Henry Kissinger’s most recent book was called, very simply, World Order. The title may be taken as ironic, for at present, Kissinger said, there is no such thing. “Our age is insistently, at times almost desperately, in pursuit of a concept of world order,” and unless the major powers, the United States and China in particular, but not them alone, manage to reach a new kind of accommodation about their roles on the global stage, “chaos threatens.” The outlines of that accommodation are not yet clear, and will require all the ingenuity and imagination of which statesmen are capable. But of one thing Kissinger was quite certain: “No single country, neither China nor the United States, is in a position to fill by itself the world leadership role of the sort that the United States occupied in the immediate post–Cold War period.”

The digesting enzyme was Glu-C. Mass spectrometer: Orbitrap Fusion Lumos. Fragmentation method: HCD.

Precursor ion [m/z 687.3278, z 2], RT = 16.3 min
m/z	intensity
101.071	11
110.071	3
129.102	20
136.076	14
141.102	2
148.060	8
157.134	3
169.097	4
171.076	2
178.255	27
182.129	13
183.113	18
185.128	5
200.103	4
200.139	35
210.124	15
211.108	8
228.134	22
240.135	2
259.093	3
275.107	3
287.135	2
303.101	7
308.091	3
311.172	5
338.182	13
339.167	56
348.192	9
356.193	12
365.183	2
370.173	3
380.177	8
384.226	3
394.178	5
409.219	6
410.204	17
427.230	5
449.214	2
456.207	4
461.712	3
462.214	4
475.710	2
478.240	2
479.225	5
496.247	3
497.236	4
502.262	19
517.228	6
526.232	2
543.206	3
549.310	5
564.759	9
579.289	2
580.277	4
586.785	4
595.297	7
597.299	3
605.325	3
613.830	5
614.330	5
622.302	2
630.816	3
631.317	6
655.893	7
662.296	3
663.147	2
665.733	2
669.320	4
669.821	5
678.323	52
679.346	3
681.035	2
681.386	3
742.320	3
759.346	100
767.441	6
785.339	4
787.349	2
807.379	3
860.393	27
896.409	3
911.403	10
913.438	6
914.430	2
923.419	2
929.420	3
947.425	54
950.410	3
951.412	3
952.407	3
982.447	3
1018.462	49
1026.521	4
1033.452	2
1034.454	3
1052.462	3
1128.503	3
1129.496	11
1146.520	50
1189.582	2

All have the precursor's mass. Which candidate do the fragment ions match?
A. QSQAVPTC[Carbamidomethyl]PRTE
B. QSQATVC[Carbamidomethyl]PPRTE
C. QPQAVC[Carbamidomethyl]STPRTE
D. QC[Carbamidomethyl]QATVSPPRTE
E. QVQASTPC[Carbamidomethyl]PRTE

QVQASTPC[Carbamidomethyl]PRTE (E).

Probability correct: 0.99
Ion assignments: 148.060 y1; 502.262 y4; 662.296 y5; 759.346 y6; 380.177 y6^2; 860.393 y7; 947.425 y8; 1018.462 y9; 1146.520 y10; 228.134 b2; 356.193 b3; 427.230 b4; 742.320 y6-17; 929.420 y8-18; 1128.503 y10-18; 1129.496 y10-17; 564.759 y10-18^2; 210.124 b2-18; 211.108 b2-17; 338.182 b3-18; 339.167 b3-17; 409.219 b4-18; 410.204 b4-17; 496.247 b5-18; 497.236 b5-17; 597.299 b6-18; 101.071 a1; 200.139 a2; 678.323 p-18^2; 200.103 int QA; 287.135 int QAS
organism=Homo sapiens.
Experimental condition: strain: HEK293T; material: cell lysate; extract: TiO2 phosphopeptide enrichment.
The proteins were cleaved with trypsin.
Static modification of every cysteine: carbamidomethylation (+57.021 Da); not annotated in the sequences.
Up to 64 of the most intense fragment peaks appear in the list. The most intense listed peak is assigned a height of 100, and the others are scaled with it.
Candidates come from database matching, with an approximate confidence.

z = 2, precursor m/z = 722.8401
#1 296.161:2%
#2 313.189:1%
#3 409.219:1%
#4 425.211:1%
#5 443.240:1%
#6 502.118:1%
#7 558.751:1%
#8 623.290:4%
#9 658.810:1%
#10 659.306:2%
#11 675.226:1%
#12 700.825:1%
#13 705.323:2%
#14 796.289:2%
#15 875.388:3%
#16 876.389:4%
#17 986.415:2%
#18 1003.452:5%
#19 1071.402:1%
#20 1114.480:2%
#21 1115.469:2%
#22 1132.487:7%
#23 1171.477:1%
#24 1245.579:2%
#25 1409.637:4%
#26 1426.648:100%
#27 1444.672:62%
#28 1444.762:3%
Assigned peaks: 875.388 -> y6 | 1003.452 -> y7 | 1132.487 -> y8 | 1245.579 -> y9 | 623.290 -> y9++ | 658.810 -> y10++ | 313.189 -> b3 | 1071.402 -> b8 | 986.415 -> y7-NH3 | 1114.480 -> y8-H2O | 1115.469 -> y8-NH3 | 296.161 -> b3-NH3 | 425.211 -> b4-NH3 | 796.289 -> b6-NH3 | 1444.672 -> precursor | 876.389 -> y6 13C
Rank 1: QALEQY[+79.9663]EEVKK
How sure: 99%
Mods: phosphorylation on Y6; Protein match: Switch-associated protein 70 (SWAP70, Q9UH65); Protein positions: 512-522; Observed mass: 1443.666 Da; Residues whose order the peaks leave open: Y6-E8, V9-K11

Millions of Americans and, it would seem, the majority of our politicians have not yet gotten the message, perhaps with reason. There is an understandable nostalgia for the postwar period of American supremacy—military, economic, political, cultural—and it is easy to overlook the artificiality of that supremacy, based, as it was, on the fact that the rest of the world lay in ruins. Complacency was possible at the time because American values seemed to be striking roots worldwide. Liberal economics, democratic politics, human rights and respect for the individual undergirded the system. The United States had achieved an extraordinary congruence: its national interests and values aligned perfectly with the movement of history. Everyone was becoming American. The British may have done more to elaborate that indisputably indigenous American art form, rock and roll, but it didn’t matter because rock and roll was here to stay.